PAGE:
BSI: EKG Interpretation II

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re.pitt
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67524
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BSI: EKG Interpretation II
Updated:
2011-02-20 21:44:34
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BSI EKG Interpretation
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BSI: Spring 2011, EKG Interpretation II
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  1. What is the axis?
    • The axis is the mean or general direction of depolarization through the ventricles:
    • - Vector tail is always at the AV node

    • - Normal Axis is ~ 40 °

    • - If the heart is displaced, the axis will also be displaced in the same direction
  2. What will hypertrophy do to the axis?
    Hypertrophy of a ventricle will shift the axis towards the hypertrophy because there is more electrical activity on the hypertrophied side of heart.

  3. What will myocardial infarction do the axis?
    Myocardial infarction will shift the axis away from it because the infarcted area has no electrical activity.

  4. What two leads are needed to determine the axis?
    • Lead I
    • Lead AVF

  5. How do you determine the axis?
    • Lead I
    • - Lead I runs through AV node from left to right and the AV node is center of sphere (see figure)
    • - The left side of the sphere is positive and the right side is negative (left arm is positive and right arm is negative)
    • - If the wave of depolarization through the ventricles is directed towards the left side of the heart (left side of sphere), the QRS in lead I will be positive (upward deflection)—remember: positive charges flowing towards positive electrode will cause positive deflection
    • - If the wave of depolarization through the ventricles is directed towards the right side of the heart (right side of sphere), the QRS in lead I will be negative (downward deflection)

    • Lead AVF
    • - Lead AVF runs through AV node in a vertical line
    • - If draw sphere with the center being the AV node, the top is negative and the bottom is positive (see figure)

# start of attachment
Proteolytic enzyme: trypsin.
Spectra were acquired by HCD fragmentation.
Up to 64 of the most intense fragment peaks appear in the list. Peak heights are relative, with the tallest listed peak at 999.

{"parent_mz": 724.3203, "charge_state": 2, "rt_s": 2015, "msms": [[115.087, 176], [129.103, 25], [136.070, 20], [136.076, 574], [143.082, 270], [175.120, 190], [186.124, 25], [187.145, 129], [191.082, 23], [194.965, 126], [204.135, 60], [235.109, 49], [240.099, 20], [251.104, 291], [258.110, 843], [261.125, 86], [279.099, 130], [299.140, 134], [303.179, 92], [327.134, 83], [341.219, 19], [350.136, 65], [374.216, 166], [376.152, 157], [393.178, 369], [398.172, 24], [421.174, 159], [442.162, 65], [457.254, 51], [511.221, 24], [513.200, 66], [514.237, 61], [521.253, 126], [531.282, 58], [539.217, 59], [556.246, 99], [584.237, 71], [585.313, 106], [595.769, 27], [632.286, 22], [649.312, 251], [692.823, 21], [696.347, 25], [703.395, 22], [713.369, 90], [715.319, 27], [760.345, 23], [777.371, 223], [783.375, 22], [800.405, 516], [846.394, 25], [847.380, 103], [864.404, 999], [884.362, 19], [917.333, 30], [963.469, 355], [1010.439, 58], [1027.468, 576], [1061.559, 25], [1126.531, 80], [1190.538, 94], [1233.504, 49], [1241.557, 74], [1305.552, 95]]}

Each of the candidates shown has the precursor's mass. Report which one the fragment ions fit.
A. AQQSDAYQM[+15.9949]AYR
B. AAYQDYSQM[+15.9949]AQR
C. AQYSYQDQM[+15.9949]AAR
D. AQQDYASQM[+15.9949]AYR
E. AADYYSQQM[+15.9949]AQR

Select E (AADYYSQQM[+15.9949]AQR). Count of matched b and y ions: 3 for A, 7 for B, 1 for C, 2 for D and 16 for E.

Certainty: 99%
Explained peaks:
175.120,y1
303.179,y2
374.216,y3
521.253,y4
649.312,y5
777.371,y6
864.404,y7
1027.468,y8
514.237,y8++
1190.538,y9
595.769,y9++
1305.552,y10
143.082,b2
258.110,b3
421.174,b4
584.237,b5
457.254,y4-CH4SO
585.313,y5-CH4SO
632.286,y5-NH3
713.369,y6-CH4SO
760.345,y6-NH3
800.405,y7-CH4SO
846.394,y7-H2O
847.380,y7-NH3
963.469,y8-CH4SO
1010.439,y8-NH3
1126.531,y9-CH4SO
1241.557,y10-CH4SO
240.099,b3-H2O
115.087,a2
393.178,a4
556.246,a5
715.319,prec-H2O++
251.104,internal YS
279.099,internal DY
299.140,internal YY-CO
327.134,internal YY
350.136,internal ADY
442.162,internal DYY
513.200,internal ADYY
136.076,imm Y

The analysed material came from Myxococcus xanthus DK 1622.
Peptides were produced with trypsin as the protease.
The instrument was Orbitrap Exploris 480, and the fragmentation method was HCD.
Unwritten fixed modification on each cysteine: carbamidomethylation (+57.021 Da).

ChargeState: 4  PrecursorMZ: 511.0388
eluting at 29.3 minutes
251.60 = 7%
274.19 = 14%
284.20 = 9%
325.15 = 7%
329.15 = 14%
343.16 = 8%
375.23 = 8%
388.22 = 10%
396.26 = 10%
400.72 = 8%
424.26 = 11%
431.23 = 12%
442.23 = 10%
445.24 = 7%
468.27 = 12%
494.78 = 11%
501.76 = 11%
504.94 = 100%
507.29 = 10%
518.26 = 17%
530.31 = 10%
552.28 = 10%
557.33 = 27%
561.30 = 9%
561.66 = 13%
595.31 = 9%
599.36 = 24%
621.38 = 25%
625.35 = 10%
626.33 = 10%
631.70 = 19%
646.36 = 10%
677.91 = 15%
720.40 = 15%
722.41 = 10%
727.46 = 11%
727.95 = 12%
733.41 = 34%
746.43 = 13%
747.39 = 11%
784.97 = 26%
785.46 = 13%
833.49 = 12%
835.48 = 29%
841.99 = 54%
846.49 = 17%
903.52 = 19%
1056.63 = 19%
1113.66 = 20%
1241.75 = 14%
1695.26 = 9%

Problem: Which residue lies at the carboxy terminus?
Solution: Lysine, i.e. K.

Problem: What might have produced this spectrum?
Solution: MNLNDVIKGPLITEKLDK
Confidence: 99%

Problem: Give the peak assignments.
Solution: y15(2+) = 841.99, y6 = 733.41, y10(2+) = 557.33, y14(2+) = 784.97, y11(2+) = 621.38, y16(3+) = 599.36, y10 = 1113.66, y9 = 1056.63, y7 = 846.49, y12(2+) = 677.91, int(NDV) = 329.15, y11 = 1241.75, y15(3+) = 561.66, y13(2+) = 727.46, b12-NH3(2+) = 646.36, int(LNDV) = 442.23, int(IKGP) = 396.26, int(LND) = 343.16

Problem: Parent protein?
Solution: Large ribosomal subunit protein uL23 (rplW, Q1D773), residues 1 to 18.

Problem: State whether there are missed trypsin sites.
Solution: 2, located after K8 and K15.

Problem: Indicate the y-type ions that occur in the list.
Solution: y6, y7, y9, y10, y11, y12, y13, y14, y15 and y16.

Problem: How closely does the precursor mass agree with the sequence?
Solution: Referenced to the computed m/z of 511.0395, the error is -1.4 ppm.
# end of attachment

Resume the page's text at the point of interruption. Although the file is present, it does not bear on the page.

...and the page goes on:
• - If wave of depolarization through the ventricles is directed down, the QRS in Lead AVF will be positive (upward deflection)
    • - If wave of depolarization through the ventricles is directed upward, the QRS in Lead AVD will be negative (downward deflection)

    Therefore, a normal axis (~40 °) will show a positive QRS in leads I and AVF (normal = "two thumbs up!")

  6. What are the characteristics of an abnormal axis?
    Recall, a normal axis (~40 °) will show a positive QRS in leads I and AVF

    • Abnormal axis:
    • 1) Right axis deviation (RAD): QRS is negative in lead I and positive in lead AVF
    • 2) Extreme right axis deviation: QRS will be negative in lead I and lead AVF
    • 3) Left axis deviation (LAD): QRS will be positive in lead I and negative in lead AVF



  7. How will ventricular hypertrophy affect the EKG?
    Ventricular hypertrophy of either ventricle will affect the QRS complex.
  8. How do you determine if hypertrophy is present?
    • Right ventricular hypertrophy
    • - Axis will shift to right
    • - Will see positive deflections in V1 and V2 that progressively

    • Left ventricular hypertrophy
    • - Axis will shift left
    • - QRS complexes will be in normal direction, just amplified
    • - Will see huge QRS complexes in V1-V6
    • - To diagnose, measure depth of QRS in Lead V1 and height of QRS in V5: if > 35 mm there is left ventricular hypertrophy
  9. What are the three hallmarks of infarction?
    • 1) Inverted T waves
    • - Prolonged depolarization of ventricles during ischemia changes pattern of repolarization
    • - Ventricles repolarize in opposite direction to normal repolarization

    • 2) Elevated or depressed S-T segments
    • - Sign of acute injury

    • 3) Presence of significant Q waves
    • - Elevated Q waves present in every lead except Lead AVR
  10. For infarction, which lead will not show elevated Q waves?
    Every lead except Lead AVR will show elevated Q waves if infarction is present.
  11. Is this a normal EKG? If not, what is wrong?

  12. Is this a normal EKG? If not, what is wrong?

  13. Is this a normal EKG? If not, what is wrong?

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